With David Choquehuanca elected as Bolivia’s next vice president, I share here portions of an excised chapter from the manuscript of The Sovereign Street profiling Choquehuanca and the unique, bottom-up diplomacy he led as Foreign Minister from 2006 to 2017.
The New Face of Diplomacy
Foreign Minister David Choquehuanca was the first indigenous person to occupy his office, located on the corner of La Paz’s Plaza Murillo. The room was charged with an elite identity; by tradition the Foreign Minister’s chair had long been reserved for the country’s most illustrious individuals, invariably elite in their self-presentation. He spent two decades supporting grassroots indigenous movements—particularly the campesino confederation CSUTCB—before becoming a bedrock force within the Morales cabinet. His friendship with Morales stretches back to the 1980s; both men were early advocates for “the Political Instrument” that was to become the MAS–IPSP. Only Choquehuanca, Finance Minister Luis Arce, and Vice President García Linera—an island of stability at the core of the cabinet—kept their offices for the first decade of Morales’ presidency. Within the cabinet, Choquehuanca is the leading government voice of pachamamismo, a vision of spiritual transformation centered on the recovery of indigenous identity through a new ethical and ecological paradigm. His pachamamismo is carefully balanced by the industrializing developmentalism of Arce and García Linera, but has free rein within the Foreign Ministry.
Choquehuanca had served as national coordinator for Programa Nina (“fire” in Aymara), providing leadership trainings to the five organizations of the Pact of Unity, and his speeches incorporate a bit of the air of a teacher, regularly introducing words or phrases in Bolivia’s indigenous languages and providing a gloss that illustrates his points. When he was invited by Morales to join his cabinet just days before the inauguration, he had to give up his ticket to the World Social Forum in Caracas and make and shift to the other side of the line dividing movement and state. Fearing “I would be just one more piece of that system,” he pledged to himself to “be there without being there.” Convinced he wouldn’t last in the job, he started off aloof: “The first year I had no desire to know anything,—‘For what?,’ I would say—I rebelled.” Then he threw himself into the work presiding over a very active period in Bolivia’s international diplomacy. His ministry made Bolivia a well-known voice at the United Nations, sent him to present spiritual ideas of Vivir Bien (see box) and Mother Earth in international fora, and kept an open door to the grassroots left.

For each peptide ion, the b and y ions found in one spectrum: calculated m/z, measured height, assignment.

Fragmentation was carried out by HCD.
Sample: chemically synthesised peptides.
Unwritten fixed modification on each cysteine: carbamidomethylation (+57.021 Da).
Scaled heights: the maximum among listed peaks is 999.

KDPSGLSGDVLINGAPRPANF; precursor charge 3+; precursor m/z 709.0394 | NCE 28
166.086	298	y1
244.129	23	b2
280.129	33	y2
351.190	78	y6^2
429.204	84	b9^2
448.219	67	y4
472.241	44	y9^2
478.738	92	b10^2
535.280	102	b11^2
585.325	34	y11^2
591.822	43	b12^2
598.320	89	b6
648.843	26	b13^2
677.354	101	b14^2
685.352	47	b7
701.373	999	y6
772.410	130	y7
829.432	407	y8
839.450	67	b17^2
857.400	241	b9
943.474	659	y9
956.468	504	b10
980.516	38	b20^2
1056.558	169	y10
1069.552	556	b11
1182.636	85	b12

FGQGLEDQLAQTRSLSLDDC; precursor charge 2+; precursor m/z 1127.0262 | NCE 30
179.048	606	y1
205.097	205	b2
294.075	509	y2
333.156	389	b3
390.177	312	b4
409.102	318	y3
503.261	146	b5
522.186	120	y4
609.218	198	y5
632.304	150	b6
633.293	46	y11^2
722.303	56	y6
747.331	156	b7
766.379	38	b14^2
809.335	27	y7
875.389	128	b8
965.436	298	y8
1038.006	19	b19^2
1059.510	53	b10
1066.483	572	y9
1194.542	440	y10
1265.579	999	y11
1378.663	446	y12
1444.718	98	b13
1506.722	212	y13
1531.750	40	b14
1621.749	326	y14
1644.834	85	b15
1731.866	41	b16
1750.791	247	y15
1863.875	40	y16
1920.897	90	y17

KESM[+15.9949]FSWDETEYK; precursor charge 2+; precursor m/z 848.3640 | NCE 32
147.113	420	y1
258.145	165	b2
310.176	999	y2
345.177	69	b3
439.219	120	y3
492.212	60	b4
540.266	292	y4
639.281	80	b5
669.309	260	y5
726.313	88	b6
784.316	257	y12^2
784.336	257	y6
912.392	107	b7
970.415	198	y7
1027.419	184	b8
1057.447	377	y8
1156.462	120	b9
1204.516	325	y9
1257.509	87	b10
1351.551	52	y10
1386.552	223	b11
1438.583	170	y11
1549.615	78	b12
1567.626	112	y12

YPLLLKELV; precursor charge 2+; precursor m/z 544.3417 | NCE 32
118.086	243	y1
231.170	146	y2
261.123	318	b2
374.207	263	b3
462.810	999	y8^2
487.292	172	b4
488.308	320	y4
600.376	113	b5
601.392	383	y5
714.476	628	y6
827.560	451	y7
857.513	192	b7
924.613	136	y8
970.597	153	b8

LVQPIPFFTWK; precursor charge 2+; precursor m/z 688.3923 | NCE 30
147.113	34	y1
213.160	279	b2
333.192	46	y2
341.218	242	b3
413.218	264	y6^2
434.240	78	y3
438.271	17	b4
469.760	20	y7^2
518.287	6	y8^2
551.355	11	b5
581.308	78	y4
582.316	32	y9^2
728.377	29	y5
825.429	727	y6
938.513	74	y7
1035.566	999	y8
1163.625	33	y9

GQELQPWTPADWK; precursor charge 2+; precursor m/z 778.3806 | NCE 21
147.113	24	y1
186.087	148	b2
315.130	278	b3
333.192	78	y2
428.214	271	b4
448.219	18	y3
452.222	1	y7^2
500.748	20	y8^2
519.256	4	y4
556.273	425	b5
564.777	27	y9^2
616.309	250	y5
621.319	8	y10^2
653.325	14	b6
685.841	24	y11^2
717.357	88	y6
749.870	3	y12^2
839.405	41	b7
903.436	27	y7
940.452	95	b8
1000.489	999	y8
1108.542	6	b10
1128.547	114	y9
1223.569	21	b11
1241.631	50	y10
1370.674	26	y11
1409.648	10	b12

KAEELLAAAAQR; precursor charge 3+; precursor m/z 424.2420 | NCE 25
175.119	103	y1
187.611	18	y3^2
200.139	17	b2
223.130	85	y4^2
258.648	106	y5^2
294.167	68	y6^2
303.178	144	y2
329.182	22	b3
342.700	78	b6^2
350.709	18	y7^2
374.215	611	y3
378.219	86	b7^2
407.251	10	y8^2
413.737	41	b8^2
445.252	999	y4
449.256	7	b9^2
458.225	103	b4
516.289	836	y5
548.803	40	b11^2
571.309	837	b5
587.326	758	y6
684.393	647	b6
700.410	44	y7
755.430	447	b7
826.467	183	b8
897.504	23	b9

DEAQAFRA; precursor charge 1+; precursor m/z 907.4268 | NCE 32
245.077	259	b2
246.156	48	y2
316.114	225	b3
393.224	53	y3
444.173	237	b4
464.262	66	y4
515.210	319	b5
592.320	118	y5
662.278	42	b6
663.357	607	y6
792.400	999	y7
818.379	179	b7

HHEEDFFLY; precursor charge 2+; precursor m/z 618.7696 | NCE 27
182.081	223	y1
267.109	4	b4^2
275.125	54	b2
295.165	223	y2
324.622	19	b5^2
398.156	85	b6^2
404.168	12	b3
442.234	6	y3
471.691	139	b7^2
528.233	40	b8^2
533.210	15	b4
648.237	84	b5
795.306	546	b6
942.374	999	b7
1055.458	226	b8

Choquehuanca describes himself as “in permanent meeting” with grassroots movements, reeling off district-level meetings he attended in a 2009 interview. Esteban Ticona, an anthropologist of Aymara background and radical public intellectual, took leadership in the Diplomatic Academy, offering master’s degrees in international relations to an unprecedentedly diverse corps of future diplomats. Diplomacy, that most elite and creole-identified of Bolivian government professions, was being transformed. Just as in previous generation of revolutionary governments, indigenous and grassroots movements have brought their own agendas into government offices. They coordinated with the Bolivian Foreign Ministry to place the Bolivian state at the forefront of long-running international campaigns on indigenous rights, climate, and water. The novel, but quite visible, role of social movements in Bolivian (and regional) diplomacy came to be known as “diplomacy of the peoples,” a phrase that suggests that people-to-people relations are as important as state-to-state ones, while quietly implying that multiple peoples live within one state.
Led by Choquehuanca, and with frequent prominent appearances by Evo Morales, Bolivian diplomacy backed a visionary agenda at the United Nations. It helped secure the 2007 passage of the UN Declaration on the Rights of Indigenous Peoples, which had languished in committee for twelve years. A series of initiatives introduced the Andean concept of Pachamama, the planet as a living being, into international diplomacy. In so doing, Bolivia’s representatives broke a UN taboo on religious declarations, one deeply rooted in the United Nations’ secular modernizing origins. Bolivian Ambassador to the UN Pablo Solón shepherded UN recognition of the right to water and sanitation through the General Assembly, culminating in a 2010 resolution.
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